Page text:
About 100 Cupertino middle school students now have the power to save lives after learning how to operate an automated external defibrillator (AED).
That skill will be helpful, as defibrillators are expected to be installed in every public school in Santa Clara County by June next year, according to County Supervisor Mike Wasserman. And not just in schools — this is part of a $1 million investment by the county in partnership with the Palo Alto nonprofit Racing Hearts to have 660 AEDs installed in 553 “high-risk” locations across the county.
On Tuesday, Racing Hearts visited Lawson Middle School at 10401 Vista Drive to present in the gymnasium about AEDs, which deliver an electric shock to the chest of a person suffering from cardiac arrest or an irregular heartbeat.
The event was attended by county Supervisors Cindy Chavez and Wasserman as well as California state Sen. Jerry Hill. Before practicing using an AED on a dummy, the students were led by Chavez in a pledge to save lives.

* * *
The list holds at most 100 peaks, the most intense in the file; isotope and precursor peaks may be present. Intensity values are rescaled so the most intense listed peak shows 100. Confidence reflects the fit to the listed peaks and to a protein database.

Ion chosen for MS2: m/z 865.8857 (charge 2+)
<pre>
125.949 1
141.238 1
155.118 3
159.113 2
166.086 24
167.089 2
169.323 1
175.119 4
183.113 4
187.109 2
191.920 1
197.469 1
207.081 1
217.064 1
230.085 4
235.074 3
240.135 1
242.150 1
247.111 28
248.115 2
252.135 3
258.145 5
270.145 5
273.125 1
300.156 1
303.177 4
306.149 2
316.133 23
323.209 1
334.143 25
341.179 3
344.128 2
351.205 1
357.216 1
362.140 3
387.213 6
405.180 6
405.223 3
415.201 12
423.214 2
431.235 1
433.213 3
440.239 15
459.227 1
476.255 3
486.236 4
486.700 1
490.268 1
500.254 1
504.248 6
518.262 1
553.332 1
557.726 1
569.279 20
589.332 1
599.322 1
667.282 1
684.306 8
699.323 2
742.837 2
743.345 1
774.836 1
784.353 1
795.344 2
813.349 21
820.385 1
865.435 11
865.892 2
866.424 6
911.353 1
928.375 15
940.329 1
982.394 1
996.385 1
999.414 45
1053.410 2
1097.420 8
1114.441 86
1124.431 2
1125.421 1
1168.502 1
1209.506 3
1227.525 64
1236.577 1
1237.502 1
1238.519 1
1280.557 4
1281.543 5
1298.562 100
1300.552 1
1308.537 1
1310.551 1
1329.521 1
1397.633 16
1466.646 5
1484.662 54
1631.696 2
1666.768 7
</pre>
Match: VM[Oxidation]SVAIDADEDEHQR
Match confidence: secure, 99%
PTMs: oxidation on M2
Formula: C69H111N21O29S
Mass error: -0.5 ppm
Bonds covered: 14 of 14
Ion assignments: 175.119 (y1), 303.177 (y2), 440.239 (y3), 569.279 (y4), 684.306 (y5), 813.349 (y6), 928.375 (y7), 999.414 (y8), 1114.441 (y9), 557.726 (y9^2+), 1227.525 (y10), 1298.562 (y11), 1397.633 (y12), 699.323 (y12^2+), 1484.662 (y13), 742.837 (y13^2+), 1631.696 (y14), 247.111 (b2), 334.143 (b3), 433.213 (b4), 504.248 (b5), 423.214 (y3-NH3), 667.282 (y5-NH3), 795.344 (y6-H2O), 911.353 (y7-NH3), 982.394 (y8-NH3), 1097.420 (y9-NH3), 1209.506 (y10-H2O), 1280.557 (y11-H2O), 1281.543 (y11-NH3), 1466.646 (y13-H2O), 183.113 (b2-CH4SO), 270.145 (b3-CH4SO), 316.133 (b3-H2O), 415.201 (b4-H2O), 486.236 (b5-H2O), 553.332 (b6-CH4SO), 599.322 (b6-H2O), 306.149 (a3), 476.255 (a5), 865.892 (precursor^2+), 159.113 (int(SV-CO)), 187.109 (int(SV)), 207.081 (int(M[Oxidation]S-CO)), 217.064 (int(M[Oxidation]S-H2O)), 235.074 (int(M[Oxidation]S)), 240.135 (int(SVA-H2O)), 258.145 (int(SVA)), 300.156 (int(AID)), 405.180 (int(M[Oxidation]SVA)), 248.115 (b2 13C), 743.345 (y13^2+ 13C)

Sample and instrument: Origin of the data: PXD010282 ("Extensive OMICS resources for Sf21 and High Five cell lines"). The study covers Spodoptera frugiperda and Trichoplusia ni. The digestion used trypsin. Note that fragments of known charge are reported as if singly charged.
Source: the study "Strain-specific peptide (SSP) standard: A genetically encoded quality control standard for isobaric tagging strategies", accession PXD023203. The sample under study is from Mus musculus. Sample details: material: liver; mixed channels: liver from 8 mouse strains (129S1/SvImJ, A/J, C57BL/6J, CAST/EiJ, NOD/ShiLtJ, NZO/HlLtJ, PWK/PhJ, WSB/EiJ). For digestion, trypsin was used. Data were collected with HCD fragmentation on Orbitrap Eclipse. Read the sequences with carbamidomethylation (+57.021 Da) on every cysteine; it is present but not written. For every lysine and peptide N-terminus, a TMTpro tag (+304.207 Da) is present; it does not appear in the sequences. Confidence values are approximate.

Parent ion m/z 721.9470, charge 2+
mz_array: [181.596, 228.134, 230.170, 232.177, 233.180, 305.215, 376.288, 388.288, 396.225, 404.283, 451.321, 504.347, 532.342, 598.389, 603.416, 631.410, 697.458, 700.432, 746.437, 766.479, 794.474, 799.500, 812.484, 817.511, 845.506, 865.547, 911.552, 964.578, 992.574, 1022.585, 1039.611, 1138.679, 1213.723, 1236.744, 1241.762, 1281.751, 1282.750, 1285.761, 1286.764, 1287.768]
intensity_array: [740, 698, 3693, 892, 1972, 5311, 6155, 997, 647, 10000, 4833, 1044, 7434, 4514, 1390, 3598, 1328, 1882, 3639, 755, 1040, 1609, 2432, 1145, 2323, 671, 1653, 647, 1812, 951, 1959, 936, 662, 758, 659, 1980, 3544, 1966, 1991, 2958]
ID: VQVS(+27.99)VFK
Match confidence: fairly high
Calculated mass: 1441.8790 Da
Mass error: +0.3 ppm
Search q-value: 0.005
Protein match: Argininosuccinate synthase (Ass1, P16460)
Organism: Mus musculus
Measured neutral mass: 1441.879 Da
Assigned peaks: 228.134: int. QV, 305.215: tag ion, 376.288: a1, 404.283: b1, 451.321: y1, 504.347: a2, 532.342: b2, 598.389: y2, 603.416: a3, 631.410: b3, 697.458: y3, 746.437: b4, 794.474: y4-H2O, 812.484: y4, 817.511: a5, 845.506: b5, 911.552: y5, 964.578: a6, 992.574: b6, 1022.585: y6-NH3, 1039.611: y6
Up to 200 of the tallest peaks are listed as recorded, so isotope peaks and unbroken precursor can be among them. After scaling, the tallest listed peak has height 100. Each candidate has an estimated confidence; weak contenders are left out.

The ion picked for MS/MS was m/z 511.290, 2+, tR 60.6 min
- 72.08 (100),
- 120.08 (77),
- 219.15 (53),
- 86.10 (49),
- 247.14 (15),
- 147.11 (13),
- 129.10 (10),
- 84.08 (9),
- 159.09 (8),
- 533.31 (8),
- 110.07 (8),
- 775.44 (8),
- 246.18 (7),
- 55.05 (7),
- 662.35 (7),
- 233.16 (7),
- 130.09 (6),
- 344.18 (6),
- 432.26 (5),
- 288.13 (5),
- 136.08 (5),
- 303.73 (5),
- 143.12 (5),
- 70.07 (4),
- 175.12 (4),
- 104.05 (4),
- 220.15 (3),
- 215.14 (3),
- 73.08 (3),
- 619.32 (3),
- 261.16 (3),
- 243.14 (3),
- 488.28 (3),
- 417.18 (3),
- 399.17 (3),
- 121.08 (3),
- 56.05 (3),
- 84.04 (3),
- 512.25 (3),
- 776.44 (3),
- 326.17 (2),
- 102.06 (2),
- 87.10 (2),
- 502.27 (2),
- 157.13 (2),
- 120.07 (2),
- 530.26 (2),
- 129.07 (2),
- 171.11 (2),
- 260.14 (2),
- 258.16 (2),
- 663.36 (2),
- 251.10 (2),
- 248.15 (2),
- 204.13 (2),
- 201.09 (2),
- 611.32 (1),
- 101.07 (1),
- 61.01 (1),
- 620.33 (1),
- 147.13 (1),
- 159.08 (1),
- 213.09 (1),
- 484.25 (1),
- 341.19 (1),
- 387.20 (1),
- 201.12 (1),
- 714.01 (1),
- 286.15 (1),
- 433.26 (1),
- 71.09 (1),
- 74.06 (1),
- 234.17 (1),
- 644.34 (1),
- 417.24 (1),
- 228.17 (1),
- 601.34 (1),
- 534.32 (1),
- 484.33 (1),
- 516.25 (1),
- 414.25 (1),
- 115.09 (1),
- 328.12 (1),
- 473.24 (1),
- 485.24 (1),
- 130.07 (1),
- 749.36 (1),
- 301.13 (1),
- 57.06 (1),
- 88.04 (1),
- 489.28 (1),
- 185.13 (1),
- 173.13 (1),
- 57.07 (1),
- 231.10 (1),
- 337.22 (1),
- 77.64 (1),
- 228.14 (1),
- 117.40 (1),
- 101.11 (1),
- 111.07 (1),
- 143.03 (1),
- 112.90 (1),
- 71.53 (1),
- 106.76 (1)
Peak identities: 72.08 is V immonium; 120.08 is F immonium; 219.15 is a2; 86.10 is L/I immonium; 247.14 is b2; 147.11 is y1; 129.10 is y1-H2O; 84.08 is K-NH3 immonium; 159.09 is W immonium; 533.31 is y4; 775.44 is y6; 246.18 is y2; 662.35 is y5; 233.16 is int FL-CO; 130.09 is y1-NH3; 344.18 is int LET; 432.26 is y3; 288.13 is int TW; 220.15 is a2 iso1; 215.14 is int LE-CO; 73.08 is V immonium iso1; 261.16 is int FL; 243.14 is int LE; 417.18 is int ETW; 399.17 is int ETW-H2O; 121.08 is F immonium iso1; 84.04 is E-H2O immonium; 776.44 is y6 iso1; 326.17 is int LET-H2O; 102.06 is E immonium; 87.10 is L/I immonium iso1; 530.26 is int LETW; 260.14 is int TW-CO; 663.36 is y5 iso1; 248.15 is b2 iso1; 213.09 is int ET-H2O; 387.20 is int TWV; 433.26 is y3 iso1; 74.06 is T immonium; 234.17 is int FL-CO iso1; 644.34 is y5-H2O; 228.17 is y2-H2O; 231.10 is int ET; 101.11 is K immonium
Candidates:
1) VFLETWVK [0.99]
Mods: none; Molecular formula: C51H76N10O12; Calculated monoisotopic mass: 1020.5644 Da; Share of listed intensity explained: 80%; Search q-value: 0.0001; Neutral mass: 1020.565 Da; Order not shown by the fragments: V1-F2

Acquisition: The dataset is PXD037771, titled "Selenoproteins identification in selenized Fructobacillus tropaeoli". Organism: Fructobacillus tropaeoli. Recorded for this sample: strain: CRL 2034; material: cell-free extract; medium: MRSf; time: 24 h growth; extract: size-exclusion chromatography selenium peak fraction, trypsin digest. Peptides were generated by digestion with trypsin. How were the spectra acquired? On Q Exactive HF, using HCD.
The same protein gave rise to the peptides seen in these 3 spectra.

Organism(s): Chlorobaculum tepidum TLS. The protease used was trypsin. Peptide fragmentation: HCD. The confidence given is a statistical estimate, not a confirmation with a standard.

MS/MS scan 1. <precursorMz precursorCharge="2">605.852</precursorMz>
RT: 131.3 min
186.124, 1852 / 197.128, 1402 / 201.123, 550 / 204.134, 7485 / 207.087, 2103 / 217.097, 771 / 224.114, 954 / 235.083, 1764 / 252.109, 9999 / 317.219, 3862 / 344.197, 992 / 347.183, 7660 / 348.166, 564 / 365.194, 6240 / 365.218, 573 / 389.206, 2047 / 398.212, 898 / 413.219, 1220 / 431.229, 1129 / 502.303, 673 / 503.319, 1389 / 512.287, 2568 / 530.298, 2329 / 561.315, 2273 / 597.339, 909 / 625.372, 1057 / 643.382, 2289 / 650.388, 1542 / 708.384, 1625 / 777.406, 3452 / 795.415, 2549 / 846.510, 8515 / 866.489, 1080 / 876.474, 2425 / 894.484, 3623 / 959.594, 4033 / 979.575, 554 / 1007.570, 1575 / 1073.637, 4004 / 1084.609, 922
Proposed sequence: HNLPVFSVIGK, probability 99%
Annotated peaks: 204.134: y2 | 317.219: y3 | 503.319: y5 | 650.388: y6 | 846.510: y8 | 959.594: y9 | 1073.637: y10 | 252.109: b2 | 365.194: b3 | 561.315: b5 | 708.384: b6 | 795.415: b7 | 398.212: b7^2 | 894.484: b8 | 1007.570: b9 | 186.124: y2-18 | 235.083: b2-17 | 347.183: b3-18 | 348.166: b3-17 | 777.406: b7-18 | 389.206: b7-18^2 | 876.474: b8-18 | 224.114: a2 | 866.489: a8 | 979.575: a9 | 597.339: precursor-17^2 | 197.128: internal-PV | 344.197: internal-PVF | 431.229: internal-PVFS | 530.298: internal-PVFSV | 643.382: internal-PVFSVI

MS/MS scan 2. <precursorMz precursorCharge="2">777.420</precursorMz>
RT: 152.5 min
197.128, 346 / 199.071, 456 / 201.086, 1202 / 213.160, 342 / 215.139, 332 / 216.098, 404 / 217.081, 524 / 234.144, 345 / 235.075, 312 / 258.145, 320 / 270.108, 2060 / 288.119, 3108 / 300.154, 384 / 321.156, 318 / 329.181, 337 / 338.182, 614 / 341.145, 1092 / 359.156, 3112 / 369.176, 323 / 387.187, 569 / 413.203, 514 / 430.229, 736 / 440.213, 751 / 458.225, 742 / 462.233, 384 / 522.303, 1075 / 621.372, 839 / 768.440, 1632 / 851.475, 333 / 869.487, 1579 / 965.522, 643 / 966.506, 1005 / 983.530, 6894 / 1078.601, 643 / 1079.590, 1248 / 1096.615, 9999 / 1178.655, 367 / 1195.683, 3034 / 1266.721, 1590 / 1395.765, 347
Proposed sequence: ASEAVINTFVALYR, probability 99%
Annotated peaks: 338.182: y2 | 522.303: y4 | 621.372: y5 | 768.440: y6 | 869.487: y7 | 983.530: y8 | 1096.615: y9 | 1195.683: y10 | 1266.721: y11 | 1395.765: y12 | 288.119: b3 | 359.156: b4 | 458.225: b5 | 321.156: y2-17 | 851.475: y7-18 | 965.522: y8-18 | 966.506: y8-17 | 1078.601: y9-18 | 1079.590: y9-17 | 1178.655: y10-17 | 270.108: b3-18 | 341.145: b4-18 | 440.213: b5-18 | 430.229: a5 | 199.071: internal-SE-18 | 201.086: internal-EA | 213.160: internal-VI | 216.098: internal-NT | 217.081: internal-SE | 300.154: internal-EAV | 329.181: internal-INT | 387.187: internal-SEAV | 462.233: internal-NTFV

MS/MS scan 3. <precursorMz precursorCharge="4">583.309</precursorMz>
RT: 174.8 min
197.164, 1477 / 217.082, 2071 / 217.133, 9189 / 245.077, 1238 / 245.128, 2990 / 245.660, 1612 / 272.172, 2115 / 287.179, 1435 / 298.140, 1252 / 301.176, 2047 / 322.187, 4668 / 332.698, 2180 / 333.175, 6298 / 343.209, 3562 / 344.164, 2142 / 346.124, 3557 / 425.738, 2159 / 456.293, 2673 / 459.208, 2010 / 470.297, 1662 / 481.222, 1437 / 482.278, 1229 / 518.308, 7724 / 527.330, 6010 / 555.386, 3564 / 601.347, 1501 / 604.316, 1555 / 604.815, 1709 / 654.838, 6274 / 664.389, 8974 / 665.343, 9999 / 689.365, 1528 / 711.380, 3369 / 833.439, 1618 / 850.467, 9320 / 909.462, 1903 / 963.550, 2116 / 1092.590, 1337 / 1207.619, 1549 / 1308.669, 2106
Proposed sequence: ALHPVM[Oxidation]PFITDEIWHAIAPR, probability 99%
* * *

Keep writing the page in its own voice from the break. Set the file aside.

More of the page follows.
The event raised awareness about the county’s partnership with Racing Hearts to place and install defibrillators in high-risk community locations, including public schools.
The county would be the first in the state to have defibrillators in every school, Wasserman said.
Kathleen Hua, 13, said she now feels empowered to make a difference in a life-saving situation.
“If I hadn’t done this activity before, and if somebody collapsed and I had to help them, I would probably endanger their life more than help them,” she said.
Funding for the investment in AEDs were approved by the county board in June of 2015, following a recommendation by Supervisor Chavez to allocate Measure A and EMS Trust Fund resources to establish a $500,000 matching fund. Additionally, Supervisors Joe Simitian and Chavez requested that the Fiscal Year 2018 budget include $500,000 for AEDs from EMS Trust Funds.
Bay City News contributed to this report